Research shows teachers can use the hugely popular computer game Minecraft to help teach maths, design, art and geography.

A study at the Queensland University of Technology (QUT) has shown that not all games are a destructive distraction from learning, but in the case of Minecraft can actually help teachers get across complex topics with their students.

Associate Professor Michael Dezuanni has told the ABC that his research shows Minecraft could be moved out of playtime and in to the learning space.

“I've had the opportunity over the last couple of years to work with a couple of schools using Minecraft in the classroom,” he said.

“We've seen some real success with engagement, problem solving students, with design and their creative work.

“The teachers working with those students have been quite impressed by the way students work with the game as well.”

Professor Dezuanni said the non-violent and instantly engaging game teaches teamwork and resilience.

“It's best to think of it as a sort of digital Lego,” he said.

“You enter a world and you have to gather blocks which become your resources, you do that by mining, and each of those items is a block.

“You then craft those mines into various items. You start off with the basics and over time you develop more resources so you can do more in the game. The ultimate objective is to build more impressive structures.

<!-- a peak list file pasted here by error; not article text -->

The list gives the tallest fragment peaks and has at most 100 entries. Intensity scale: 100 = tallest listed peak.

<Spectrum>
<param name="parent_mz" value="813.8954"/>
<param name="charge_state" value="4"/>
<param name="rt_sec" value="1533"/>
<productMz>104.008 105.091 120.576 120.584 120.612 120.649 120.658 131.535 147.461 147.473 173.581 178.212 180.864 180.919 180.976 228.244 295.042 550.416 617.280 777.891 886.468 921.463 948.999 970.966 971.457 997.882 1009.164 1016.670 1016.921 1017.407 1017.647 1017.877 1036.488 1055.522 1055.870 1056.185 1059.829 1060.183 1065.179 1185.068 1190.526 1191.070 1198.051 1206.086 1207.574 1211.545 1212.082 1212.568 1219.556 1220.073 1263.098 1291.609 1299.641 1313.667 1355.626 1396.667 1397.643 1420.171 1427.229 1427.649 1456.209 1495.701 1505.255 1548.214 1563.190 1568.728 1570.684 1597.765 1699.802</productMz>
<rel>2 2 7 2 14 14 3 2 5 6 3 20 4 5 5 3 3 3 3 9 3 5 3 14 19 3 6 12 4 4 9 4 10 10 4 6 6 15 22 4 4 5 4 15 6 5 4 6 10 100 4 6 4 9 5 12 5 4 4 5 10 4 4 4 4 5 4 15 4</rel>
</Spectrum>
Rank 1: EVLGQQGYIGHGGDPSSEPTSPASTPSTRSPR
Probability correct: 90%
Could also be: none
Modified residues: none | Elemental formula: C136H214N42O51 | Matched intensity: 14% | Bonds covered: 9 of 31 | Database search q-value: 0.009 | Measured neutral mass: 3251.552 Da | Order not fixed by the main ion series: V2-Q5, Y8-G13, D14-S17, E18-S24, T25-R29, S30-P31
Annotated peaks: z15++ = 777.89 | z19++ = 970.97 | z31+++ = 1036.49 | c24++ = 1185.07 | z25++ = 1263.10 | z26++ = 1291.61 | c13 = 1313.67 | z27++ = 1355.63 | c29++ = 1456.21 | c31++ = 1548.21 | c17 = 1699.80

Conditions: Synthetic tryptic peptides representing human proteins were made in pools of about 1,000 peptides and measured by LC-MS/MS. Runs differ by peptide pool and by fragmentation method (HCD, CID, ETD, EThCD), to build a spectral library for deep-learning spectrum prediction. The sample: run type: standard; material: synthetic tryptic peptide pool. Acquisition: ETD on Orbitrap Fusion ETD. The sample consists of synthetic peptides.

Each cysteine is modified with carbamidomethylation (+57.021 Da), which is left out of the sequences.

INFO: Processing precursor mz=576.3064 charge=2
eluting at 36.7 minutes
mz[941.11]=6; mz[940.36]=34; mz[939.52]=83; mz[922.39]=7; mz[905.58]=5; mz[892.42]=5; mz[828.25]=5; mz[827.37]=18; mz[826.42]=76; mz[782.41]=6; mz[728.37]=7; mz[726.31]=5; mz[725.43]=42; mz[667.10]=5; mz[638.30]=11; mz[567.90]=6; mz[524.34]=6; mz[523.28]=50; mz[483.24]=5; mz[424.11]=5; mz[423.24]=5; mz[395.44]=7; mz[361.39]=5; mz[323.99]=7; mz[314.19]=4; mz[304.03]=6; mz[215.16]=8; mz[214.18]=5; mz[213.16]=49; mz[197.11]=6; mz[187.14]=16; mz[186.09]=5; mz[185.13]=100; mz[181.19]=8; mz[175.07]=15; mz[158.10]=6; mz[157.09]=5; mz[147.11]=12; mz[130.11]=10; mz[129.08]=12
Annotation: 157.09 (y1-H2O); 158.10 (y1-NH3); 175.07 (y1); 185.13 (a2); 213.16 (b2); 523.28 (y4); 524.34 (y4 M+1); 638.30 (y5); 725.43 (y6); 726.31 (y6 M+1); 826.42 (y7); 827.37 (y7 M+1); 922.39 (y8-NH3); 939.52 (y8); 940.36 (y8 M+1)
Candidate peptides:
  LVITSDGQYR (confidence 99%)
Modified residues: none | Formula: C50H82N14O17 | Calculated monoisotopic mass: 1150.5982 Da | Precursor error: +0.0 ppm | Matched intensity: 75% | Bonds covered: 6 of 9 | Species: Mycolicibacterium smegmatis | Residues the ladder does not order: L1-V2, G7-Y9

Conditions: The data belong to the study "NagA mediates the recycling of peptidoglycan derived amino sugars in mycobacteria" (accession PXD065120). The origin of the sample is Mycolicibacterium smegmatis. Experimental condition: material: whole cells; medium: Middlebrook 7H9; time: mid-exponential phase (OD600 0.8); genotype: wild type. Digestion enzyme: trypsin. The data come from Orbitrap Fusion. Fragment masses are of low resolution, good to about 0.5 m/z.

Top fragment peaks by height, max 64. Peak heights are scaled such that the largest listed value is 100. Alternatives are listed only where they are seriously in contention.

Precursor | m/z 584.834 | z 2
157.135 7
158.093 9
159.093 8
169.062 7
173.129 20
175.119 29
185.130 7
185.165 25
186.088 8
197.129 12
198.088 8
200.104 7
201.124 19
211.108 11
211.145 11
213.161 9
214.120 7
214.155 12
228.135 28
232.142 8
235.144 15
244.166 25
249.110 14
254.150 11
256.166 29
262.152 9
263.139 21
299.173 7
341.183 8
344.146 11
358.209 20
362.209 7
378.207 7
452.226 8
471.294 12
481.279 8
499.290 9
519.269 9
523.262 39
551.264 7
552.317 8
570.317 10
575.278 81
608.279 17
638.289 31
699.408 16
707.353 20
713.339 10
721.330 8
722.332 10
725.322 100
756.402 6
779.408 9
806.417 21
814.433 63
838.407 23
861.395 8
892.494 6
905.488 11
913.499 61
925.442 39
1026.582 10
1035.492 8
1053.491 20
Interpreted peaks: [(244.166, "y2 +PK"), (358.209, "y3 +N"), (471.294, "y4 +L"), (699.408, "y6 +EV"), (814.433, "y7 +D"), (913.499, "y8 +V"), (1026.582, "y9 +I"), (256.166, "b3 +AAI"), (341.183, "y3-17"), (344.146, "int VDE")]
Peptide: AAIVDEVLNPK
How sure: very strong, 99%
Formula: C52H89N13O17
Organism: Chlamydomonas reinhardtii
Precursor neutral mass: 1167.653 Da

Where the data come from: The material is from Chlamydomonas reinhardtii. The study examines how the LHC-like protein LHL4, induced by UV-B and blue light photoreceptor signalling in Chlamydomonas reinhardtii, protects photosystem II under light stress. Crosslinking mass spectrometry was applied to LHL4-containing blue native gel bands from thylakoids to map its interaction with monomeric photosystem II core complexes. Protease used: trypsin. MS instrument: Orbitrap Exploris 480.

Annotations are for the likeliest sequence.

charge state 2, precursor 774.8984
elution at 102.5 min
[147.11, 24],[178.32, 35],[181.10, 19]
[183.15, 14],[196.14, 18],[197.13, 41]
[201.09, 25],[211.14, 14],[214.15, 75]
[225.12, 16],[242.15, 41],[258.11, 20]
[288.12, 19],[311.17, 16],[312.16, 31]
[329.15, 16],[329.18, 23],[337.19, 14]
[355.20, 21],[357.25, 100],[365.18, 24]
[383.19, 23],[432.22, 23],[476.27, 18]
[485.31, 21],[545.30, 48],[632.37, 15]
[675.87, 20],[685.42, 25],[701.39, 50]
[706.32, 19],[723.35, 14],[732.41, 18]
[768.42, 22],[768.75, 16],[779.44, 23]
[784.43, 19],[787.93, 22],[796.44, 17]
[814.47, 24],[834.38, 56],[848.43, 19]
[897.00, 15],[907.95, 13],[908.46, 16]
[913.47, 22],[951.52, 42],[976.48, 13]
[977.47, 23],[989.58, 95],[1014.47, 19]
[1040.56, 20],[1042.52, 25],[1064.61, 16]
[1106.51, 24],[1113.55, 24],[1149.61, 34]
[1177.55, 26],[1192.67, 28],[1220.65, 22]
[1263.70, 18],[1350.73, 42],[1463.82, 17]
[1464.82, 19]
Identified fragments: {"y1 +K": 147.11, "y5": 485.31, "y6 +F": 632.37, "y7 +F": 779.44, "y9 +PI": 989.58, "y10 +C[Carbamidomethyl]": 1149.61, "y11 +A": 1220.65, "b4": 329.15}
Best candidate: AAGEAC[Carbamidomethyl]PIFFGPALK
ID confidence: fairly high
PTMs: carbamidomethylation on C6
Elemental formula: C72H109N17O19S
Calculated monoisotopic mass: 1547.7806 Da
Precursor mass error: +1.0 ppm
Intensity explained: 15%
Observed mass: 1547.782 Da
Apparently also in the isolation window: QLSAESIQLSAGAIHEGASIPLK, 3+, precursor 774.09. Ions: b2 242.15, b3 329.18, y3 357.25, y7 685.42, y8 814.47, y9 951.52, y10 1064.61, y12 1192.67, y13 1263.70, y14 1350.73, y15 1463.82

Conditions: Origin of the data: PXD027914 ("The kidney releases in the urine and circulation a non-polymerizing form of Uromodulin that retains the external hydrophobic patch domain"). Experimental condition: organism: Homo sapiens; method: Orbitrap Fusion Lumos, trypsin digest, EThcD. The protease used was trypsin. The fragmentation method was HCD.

“You actually can't really win Minecraft. You get to share what you've created with others.”

Professor Dezuanni said it had a lot of potential in the classroom.

“There are teachers who are developing maths challenges within Minecraft. People are [also] teaching geography skills, because you are in a world that is an open space and you can navigate that space,” he said.

“People are developing social studies knowledge and skills. In one of my projects for instance we had the students break into two groups and they then had to each create a village.

“They had to collaborate and cooperate to actually be successful in terms of their small society surviving. So all those are rich ways in which you can align activity in the game to the curriculum.”

He said Minecraft was particularly effective for students who do not respond well to traditional classroom teaching.

“One of the things that teachers were most excited about, was that it involved students who weren't traditionally successful in the classroom, so suddenly these students were successful, the other students saw them as leaders in the classroom," Professor Dezuanni said.

“They saw that they could learn something from those students and it turned the tables in many ways in terms of who were the high achieving students in the class. So it absolutely helped the students develop their self-esteem as learners.

“Too often we are told that we need to go back to basics and that's fine, certainly we do need basics in the classroom. But at the same time we need digital basics as well.”